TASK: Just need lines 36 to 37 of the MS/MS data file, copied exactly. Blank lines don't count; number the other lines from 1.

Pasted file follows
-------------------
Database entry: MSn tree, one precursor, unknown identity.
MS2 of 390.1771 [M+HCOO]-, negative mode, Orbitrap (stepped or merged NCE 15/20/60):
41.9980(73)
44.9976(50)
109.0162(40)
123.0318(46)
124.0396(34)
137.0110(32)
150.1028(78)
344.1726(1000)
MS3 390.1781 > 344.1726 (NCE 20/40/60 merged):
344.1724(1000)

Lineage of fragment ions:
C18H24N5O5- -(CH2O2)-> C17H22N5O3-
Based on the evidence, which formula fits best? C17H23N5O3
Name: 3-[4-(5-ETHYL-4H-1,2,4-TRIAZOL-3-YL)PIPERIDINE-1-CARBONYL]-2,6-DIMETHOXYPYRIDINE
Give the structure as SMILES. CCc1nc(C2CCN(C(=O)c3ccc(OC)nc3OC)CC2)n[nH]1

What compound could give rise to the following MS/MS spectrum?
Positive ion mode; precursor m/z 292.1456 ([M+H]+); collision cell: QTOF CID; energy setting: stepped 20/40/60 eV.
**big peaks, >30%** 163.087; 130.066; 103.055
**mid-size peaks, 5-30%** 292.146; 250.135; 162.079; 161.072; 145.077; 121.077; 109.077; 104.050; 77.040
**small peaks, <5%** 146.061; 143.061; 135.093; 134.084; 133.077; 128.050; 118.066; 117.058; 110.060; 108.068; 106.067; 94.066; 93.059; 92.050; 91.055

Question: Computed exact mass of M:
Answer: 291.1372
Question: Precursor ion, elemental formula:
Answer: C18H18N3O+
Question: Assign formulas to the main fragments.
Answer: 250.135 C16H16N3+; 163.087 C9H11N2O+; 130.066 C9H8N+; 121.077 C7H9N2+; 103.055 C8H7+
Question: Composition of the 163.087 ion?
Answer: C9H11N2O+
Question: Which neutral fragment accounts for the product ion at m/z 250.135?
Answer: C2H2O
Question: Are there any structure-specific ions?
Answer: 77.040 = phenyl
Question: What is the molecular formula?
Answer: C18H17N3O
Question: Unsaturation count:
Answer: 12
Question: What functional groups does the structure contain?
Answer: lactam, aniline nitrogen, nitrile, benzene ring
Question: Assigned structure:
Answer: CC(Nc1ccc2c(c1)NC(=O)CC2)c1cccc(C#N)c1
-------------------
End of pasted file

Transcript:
Answer: C18H17N3O
Question: Unsaturation count: